Multivariate methods in phenotypic network structures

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Modeling phenotypic networks is crucial for understanding the emergence of biological complexity across the Tree of Life. To model such networks, I adapted several multivariate methods (e.g., Structural Equation Modeling or SEM) to estimate network structure from large phenotypic databases. Through my research, I found that SEM is a suitable method to test the structure of networks by estimating multiple models of causal/correlational relationships among variables. In addition, SEM allows comparisons of multiple alternative network structures with different levels of trait integration. Four ongoing topics of my research on SEM include the reliability of multilevel network models; inclusion of mix models of discrete/continuous variables; autocorrelation and longitudinal analysis across phylogenetic structure; network structure estimation under different models of trait evolution; and multi-gene phylogenies addressing multi-trait networks.

 

Describing herp biodiversity and natural history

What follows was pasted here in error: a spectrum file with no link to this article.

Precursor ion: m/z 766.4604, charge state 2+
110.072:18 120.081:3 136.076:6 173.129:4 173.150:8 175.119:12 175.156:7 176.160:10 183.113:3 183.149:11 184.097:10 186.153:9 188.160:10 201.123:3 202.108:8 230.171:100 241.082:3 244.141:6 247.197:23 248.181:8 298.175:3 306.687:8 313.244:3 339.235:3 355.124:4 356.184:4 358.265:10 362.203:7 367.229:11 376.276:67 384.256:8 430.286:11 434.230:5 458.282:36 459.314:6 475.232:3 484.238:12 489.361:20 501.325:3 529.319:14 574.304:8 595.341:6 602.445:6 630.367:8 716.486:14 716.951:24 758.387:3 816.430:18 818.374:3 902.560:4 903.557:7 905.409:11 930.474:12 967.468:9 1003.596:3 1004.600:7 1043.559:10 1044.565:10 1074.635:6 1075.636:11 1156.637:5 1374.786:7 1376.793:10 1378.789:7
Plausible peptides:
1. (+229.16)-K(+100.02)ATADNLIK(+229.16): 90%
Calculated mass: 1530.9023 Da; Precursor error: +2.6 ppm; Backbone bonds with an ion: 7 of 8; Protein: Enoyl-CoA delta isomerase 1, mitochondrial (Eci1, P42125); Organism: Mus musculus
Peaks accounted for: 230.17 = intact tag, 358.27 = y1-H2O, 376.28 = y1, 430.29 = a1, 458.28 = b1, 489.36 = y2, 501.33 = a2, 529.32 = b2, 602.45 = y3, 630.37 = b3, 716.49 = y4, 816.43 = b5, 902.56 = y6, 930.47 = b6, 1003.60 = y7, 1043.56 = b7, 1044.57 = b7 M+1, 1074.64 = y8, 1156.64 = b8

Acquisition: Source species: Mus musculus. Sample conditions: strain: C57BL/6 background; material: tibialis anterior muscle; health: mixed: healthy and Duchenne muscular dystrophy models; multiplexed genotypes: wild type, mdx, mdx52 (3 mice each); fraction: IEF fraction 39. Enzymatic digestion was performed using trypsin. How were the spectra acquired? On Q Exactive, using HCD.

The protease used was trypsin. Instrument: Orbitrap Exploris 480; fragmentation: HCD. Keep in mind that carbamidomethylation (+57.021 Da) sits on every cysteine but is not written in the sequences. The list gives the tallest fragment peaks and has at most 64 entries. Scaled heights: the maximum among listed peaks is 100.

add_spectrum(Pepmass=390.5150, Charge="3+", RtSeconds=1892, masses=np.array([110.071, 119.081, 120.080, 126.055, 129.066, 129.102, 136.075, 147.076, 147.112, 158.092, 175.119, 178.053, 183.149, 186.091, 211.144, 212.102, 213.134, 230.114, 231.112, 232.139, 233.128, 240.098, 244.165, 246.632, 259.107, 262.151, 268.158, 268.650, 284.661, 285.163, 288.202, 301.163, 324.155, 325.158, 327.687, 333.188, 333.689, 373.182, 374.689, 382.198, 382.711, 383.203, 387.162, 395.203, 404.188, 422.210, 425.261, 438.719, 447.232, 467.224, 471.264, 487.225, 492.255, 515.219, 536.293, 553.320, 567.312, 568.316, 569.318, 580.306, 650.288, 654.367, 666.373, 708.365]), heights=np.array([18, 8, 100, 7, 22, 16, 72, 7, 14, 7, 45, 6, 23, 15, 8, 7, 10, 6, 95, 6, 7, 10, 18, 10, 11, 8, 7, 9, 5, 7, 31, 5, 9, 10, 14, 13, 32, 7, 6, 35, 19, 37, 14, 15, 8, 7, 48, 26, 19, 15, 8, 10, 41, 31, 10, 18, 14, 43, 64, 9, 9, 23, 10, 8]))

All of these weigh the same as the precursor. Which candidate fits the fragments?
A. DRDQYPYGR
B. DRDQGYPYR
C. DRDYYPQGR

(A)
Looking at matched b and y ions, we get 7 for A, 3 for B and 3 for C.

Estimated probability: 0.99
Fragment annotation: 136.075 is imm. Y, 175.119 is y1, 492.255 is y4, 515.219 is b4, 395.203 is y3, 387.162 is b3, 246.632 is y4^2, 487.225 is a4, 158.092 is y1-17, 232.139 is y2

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The tropics of the New World harbors more than half of all living terrestrial organisms, and it is one of the most threatened regions by human development. However, most groups of amphibians and reptiles require more studies on their natural history. For example, one of my focal group of reptiles (Corytophanidae) are well-known by their dimorphic headcrest and bipedalism, but these have not been studied using geometricmorphometric approaches. Likewise, poison frogs are among the most specious and charismatic clades of this region. Not surprisingly, the pace of description of new species of poison frogs has followed the availability of large phylogenies of the group. To this date, more than 300 species have been described as summarized by AmphibiaWeb. However, the description of phenotypic diversity and natural history is highly concentrated on few aposematic dendrobatids. I am participating in the description and characterization of several new taxa and their phylogenetic relationships. To date, we have described more than 10 new species of poison frogs.